Nevada Employment Law Update — May 2019

Oregon Employment Law Update — May 2019
May 31, 2019
New Hampshire Employment Law Update — May 2019
May 31, 2019

Nevada

Employment Discrimination

On May 21, 2019, Nevada Governor Steve Sisolak signed legislation (S.B. 177) adding the following regarding right-to-sue notices and damage awards:

  • Complainants alleging an unlawful discriminatory employment practice must receive a right-to-sue notice from the Nevada Equal Rights Commission if requested and if at least 180 days have passed since the complaint was filed. The notice must indicate that the person may, no later than 90 days after the date of receipt of the right-to-sue notice, bring a civil action against the person named in the complaint.
  • When a court finds that an employee has been injured by an unlawful employment practice, the court may award the employee the same legal or equitable relief as available under Title VII of the federal Civil Rights Act, if the employee is protected by the federal law, or Nev. Rev. Stat. § 613.330.

The law also clarifies that an action for unlawful employment discrimination must be brought the later of the following:

  • Within 180 days after the date of the act; or
  • Within 90 days after the date of the receipt of the right-to-sue notice.

The law is effective October 1, 2019.

Read NV S.B. 177

Health Benefits and State Minimum Wage

On May 21, 2019, Nevada Governor Steve Sisolak signed legislation (S.B. 192) prescribing specific requirements for employers when providing health benefits per the first tier of the state minimum wage rate (when qualifying health insurance benefits are made available by the employer then the rate is lower). Under the amended law, an employer provides health benefits (and thus may pay the lower minimum wage rate) only if it makes available to the employee and the employee’s dependents:

  • At least one health benefit plan that provides:
    • Coverage for services in each of the following categories and the items and services covered within the following categories:
      • Ambulatory patient services;
      • Emergency services;
      • Hospitalization;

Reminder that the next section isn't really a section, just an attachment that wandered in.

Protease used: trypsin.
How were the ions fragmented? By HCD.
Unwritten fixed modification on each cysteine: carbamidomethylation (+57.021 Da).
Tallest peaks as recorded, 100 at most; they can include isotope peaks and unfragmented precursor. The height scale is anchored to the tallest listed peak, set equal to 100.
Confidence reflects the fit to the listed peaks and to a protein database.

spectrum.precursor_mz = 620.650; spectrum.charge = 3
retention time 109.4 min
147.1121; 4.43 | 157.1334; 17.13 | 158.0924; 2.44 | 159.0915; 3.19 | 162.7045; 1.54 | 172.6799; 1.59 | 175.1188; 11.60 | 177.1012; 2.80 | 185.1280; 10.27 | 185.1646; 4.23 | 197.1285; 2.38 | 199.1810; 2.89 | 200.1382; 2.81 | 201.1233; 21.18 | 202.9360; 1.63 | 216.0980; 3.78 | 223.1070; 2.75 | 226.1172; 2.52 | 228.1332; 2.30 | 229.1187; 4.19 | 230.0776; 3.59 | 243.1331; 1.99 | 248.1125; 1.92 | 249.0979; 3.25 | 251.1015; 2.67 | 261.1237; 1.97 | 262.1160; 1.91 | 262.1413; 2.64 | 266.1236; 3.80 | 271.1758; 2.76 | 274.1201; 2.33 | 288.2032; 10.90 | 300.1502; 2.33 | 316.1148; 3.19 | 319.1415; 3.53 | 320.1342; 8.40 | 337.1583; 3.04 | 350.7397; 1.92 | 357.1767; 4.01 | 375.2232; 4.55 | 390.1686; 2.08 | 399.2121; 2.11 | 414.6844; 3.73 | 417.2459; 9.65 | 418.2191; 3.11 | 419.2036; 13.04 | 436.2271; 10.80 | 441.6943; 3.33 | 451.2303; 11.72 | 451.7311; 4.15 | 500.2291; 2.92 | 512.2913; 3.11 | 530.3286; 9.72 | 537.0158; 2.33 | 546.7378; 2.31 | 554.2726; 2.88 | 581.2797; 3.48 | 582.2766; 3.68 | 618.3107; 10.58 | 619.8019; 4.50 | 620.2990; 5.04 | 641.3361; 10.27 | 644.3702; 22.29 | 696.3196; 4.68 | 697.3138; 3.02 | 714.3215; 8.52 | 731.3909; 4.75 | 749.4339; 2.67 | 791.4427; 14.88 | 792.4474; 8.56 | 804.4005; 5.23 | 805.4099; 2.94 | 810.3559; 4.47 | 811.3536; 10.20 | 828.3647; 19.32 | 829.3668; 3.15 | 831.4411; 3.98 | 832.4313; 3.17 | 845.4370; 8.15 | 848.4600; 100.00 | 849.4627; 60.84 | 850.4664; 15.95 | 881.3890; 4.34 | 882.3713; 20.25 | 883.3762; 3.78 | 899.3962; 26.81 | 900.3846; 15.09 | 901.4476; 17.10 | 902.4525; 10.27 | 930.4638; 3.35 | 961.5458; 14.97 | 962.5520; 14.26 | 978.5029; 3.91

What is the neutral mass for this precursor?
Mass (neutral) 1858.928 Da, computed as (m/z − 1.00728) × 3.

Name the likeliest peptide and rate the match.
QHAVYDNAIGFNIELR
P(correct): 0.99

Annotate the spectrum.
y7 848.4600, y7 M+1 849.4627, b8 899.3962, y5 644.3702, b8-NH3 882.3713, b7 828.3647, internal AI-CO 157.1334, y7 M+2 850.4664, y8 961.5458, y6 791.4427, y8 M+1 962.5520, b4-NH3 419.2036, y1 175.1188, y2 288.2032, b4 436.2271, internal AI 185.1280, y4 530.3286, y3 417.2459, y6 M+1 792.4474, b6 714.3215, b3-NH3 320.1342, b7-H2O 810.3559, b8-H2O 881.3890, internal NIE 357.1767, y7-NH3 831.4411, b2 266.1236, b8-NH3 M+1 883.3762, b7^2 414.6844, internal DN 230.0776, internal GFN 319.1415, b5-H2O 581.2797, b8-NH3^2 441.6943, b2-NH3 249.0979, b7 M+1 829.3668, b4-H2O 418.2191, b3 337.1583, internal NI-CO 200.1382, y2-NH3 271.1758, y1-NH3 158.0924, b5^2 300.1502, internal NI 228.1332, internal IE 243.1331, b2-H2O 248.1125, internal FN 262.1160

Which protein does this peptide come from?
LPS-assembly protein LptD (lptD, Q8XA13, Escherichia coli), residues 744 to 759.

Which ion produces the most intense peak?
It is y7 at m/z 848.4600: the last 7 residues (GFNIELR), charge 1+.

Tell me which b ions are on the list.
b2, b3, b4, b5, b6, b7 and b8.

• Maternity and newborn care;
      • Mental health and substance use disorder services, including, without limitation, behavioral health treatment;
      • Prescription drugs;
      • Rehabilitative and habilitative services and devices;
      • Laboratory services;
      • Preventative and wellness services and chronic disease management;
      • Pediatric services, which are not required to include oral and vision care;
      • Any other health care service or coverage level required to be included in an individual or group health benefit plan; and
    • A level of coverage that is designed to provide benefits that are actuarially equivalent to at least 60 percent of the full actuarial value of the benefits provided under the plan; or
  • Health benefits pursuant to a Taft-Hartley trust that is formed pursuant to 29 U.S.C. § 186(c)(5) and qualifies as an employee welfare benefit plan pursuant to:
    • The federal Employee Retirement Income Security Act (ERISA); or
    • The provisions of the Internal Revenue Code; and
    • Does not provide health benefits as described in Nevada Constitution (payment of minimum compensation to employees) if the employer makes available to the employee and the employee’s dependents a hospital-indemnity insurance plan or fixed-indemnity insurance plan unless the employer separately makes available to the employee and the employee’s dependents at least one health benefit plan that complies with ERISA.

The law is effective October 1, 2019.

Read NV S.B. 192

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